Bispecific Antibodies Treat Cancer in Mouse Models
Abby Olena | Mar 5, 2021
A trio of papers shows that specialized antibodies can direct T cells to destroy cells that display portions of mutant cancer-related proteins, as well as T cells that have become cancerous themselves.
Enhancing the Efficacy of CAR-T Cell Therapies
The Scientist Creative Services Team in Collaboration with IsoPlexis | Jun 29, 2021
Jessica Morris will discuss strategies to improve CAR-T cell targeting, activation, and killing capabilities.
cancer blood hematologic leukemia solid tumor covid-19 sars-cov-2 coronavirus pandemic mortality t cell b cd8+ cd4+ immunology chemotherapy
COVID-19 More Deadly with Blood than Solid Cancer: Study
Marcus A. Banks | Feb 16, 2021
Death rates among blood cancer patients who contract COVID-19 are higher than for those with other cancers, pointing to impaired immunity that makes it hard to overcome the virus.
Emil Freireich, cancer, leukemia, platelets, blood, chemotherapy, University of Texas MD Anderson Cancer Center
Pioneering Cancer Researcher Emil Freireich Dies at 93
Asher Jones | Feb 5, 2021
The oncologist developed lifesaving childhood leukemia treatments and revolutionized chemotherapy.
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Baking Soda Boosts T Cells’ Ability to Fight Leukemia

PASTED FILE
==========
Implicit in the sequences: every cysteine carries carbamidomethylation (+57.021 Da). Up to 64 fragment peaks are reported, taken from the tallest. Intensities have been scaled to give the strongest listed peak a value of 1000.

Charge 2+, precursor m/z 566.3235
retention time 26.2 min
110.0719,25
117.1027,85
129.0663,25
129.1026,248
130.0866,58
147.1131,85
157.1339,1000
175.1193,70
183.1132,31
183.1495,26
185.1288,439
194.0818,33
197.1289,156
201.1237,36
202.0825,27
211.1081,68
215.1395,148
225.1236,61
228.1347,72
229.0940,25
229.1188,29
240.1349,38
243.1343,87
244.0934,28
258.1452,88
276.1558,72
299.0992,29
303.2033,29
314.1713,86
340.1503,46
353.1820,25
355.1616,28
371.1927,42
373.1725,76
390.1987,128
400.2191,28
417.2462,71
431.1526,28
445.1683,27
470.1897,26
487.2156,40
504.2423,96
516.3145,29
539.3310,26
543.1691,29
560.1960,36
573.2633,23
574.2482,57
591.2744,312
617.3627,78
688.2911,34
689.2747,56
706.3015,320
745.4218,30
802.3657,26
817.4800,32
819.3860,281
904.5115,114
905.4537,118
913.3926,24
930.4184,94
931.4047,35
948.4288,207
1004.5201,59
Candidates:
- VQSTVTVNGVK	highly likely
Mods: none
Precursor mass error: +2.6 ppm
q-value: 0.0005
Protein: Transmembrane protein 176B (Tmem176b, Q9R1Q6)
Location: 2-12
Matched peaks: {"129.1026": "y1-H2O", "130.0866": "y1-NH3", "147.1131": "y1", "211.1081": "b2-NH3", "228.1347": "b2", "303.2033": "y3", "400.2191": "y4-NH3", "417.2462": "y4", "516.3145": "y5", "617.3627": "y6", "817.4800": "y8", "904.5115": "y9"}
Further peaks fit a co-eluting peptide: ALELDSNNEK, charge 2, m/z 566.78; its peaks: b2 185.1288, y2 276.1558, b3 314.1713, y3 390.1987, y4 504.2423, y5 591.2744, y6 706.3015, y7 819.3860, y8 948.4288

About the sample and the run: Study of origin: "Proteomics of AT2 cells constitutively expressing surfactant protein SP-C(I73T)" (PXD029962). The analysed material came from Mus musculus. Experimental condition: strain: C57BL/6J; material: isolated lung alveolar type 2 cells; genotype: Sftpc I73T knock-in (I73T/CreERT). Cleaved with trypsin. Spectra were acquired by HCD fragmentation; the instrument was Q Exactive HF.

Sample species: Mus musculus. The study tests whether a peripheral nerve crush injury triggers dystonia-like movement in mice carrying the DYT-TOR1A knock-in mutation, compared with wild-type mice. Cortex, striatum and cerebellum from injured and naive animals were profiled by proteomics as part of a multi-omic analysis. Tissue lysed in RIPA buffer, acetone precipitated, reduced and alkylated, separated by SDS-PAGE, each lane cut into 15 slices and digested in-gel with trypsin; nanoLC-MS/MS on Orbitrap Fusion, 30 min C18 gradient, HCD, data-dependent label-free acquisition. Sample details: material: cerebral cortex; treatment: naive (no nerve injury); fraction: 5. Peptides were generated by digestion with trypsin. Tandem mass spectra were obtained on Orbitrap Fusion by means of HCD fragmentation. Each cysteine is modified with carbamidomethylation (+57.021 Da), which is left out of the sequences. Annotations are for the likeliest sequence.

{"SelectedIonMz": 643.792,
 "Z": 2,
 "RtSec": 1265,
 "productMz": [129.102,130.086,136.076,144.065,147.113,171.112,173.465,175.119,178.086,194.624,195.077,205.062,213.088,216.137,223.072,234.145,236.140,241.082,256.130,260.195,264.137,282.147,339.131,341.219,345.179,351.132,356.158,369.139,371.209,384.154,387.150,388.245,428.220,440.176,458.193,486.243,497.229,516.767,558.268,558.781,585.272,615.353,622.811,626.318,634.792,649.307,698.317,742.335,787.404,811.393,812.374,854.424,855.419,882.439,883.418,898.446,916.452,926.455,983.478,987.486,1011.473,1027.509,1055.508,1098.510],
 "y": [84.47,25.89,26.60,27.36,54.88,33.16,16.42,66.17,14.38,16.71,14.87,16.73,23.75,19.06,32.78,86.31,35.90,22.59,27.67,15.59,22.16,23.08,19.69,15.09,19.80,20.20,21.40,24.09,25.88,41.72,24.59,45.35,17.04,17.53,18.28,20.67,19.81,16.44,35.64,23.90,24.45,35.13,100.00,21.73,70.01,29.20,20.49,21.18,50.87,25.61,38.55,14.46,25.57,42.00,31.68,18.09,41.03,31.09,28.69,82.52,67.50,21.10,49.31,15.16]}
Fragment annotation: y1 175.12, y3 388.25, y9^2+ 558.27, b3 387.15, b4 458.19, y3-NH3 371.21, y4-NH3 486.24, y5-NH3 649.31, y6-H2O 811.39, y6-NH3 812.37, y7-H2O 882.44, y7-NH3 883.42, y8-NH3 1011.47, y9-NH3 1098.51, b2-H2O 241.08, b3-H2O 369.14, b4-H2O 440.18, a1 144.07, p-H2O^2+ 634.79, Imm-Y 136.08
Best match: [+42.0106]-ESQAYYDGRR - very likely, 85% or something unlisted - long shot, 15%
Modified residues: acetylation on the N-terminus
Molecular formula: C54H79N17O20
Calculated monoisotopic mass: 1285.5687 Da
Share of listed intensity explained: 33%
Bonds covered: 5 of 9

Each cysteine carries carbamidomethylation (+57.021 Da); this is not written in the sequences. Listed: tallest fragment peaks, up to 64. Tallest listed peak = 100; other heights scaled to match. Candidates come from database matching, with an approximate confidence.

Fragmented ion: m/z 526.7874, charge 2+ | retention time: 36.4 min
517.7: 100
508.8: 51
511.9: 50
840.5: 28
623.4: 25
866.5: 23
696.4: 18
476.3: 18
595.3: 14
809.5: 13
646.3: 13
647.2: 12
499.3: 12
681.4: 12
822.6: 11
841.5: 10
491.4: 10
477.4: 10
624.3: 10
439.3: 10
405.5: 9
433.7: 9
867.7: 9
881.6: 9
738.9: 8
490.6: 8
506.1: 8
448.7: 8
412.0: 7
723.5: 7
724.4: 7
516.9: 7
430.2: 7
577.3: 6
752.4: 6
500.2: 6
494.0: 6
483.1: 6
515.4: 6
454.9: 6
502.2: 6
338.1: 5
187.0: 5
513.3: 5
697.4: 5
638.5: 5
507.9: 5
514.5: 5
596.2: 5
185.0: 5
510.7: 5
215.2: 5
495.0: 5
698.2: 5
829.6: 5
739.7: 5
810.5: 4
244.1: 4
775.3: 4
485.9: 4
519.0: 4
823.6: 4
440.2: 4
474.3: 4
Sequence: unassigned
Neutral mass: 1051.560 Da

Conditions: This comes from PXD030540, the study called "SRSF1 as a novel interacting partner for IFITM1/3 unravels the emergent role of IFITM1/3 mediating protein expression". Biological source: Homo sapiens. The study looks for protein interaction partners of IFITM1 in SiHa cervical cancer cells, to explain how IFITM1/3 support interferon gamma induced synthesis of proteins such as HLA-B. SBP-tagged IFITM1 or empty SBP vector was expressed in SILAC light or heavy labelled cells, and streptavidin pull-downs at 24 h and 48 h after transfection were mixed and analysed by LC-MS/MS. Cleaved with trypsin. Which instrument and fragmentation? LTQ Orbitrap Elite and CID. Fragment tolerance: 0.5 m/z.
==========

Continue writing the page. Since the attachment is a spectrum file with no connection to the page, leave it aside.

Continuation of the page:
Rachael Moeller Gorman | Nov 2, 2020
Infusions of donor T cells to fight the cancer often fail, but sodium bicarbonate can counter lactic acid produced by leukemia cells, potentially improving remission rates in mice and humans.
Paul Marks, Past President of MSKCC, Dies
Catherine Offord | May 8, 2020
A cancer researcher with a talent for leadership, Marks turned the Memorial Sloan Kettering Cancer Center into one of the world’s foremost oncology research institutions.
Cracking Down on Cancer: A Profile of Owen Witte
Diana Kwon | Apr 1, 2020
Through his studies on cancer-causing viruses, the University of California, Los Angeles, professor has helped develop lifesaving treatments.
Leukemia Relapses May Arise From Specialized Cells
Sukanya Charuchandra | Dec 1, 2018
Targeting the transient group of cells could prevent recurrence of the disease.
Genome, Exome, RNA Sequencing Applied to Pediatric Cancer Cases
Ashley Yeager | Oct 18, 2018
Combining data from the genetic testing techniques can guide patient care, scientists say.
EPA Stalls Release of Carcinogen Report
Sukanya Charuchandra | Jul 9, 2018
An investigation by Politico finds the agency has been sitting on an assessment of formaldehyde’s cancer risks for a year and a half.
Prevalent Form of Childhood Leukemia May Be Preventable
Sukanya Charuchandra | May 22, 2018
Early exposure to common microbes could stop leukemia from manifesting in children.
Genetic Screens Provide Clues About Prognosis, Risk of Second Cancer
Shawna Williams | Apr 1, 2018
Mutations in the TP53 gene appear to influence the prognosis and likelihood of future cancers in pediatric leukemia patients.